06 July 2012

Fukushima—Japan's remarkable mea culpa

There are mea culpas and there are mea culpas. The report by an independent commission on the nuclear disaster at Japan's Fukushima nuclear plant is a dandy. In the preface to the report the commission chairman, Kiyoshi Kurokawa, a medical doctor and professor emeritus at Tokyo University, laid it on without mercy. "Its fundamental causes," he wrote, "are to be found in the ingrained conventions of Japanese culture: our reflexive obedience; our reluctance to question authority; our devotion to 'sticking with the program'; our groupism; and our insularity."

He went on to summarize: "What must be admitted—very painfully—is that this was a disaster 'Made in Japan.'"

The report described how the "conventions of Japanese culture" manifested themselves, sparing none of the agencies involved: "The Fukushima nuclear power plant accident was the result of collusion between the government, the regulators and Tepco, and the lack of governance by said parties." It accused Tepco, the plant owner, and regulators at the nuclear and industrial safety agency of failing to adequately account for the area's susceptibility to earthquakes and tsunamis.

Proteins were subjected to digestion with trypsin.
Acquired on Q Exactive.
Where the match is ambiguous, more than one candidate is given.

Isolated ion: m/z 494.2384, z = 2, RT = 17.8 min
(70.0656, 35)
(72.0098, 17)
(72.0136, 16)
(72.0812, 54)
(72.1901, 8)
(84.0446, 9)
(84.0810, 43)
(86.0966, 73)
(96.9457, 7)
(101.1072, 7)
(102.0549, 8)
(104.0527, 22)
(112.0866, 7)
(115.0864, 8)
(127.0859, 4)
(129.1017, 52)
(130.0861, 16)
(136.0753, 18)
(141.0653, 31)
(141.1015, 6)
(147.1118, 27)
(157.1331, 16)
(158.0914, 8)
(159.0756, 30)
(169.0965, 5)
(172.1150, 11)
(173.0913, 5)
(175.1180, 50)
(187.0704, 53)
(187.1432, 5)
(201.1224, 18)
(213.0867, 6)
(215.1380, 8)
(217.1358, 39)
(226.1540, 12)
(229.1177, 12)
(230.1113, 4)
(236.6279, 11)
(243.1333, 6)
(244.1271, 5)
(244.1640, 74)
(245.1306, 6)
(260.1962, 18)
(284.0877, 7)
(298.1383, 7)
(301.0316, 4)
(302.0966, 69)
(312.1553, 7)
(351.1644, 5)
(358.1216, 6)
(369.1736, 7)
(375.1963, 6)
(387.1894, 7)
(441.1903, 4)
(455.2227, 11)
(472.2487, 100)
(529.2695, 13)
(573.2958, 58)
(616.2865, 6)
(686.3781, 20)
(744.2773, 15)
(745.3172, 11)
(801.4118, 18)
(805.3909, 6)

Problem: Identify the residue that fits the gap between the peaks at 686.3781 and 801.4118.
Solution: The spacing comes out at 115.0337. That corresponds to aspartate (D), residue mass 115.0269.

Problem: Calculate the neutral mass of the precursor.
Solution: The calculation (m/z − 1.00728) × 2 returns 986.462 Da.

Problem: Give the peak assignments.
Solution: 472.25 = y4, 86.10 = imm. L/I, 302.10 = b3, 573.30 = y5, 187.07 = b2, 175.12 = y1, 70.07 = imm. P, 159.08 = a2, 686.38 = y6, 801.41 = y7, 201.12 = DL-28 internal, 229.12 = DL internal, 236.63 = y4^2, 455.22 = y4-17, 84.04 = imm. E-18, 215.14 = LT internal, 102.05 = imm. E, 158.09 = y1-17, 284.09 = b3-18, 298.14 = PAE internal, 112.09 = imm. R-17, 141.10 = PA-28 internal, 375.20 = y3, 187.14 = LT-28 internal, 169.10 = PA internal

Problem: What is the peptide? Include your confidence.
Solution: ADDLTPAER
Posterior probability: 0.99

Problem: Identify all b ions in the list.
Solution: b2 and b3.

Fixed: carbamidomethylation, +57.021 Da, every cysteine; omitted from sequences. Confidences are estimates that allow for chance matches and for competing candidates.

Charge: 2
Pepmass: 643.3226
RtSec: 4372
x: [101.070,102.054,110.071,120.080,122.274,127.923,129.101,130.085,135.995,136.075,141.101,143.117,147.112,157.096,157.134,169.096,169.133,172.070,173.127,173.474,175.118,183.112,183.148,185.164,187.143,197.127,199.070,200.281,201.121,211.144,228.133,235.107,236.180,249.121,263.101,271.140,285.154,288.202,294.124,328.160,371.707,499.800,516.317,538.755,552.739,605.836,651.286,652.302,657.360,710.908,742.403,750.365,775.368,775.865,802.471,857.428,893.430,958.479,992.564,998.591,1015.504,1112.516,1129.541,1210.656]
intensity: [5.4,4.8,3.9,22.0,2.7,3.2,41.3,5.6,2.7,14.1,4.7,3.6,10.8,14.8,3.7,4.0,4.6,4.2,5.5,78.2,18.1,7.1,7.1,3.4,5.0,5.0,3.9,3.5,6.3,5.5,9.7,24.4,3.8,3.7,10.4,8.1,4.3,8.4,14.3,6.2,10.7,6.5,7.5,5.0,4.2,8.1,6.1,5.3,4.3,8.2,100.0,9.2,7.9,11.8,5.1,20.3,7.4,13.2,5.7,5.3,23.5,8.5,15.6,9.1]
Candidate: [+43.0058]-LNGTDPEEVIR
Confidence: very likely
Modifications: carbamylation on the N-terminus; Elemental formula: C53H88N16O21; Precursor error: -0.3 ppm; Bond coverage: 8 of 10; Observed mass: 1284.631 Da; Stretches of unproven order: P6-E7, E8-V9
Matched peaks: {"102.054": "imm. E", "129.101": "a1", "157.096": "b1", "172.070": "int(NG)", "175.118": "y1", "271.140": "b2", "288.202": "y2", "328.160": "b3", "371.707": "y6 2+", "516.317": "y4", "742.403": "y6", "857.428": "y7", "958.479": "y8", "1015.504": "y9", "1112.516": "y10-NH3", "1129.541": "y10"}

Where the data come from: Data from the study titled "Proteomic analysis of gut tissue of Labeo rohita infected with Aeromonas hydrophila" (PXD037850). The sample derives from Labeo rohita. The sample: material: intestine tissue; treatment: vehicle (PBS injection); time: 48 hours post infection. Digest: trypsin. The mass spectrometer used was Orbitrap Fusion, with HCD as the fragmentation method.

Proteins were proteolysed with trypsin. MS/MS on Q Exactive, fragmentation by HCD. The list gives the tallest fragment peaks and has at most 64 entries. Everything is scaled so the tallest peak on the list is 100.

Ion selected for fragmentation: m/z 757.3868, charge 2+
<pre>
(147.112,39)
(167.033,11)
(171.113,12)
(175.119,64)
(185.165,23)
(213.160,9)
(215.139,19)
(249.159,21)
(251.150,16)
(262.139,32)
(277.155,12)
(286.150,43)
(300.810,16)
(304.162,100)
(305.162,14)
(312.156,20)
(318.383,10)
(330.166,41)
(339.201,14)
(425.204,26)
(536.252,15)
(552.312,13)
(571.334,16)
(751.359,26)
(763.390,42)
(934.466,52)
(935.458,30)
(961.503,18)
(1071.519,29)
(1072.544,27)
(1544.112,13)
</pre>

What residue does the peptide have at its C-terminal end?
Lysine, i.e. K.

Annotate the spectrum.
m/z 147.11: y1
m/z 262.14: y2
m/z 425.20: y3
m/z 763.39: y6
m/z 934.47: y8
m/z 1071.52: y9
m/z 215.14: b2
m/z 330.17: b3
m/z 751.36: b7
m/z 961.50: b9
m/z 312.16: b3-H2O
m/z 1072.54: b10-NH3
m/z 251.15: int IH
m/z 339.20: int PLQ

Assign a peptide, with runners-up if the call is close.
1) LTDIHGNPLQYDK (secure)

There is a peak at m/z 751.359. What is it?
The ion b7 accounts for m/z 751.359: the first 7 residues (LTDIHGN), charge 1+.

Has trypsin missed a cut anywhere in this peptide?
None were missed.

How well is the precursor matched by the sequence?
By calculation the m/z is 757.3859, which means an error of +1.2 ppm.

I stand in awe of the good doctor and his commission. How rare for someone in a position of authority to blame their own culture for a national tragedy. No scapegoats, he is saying, we have seen the enemy and it is us. Extraordinary ... and immensely commendable.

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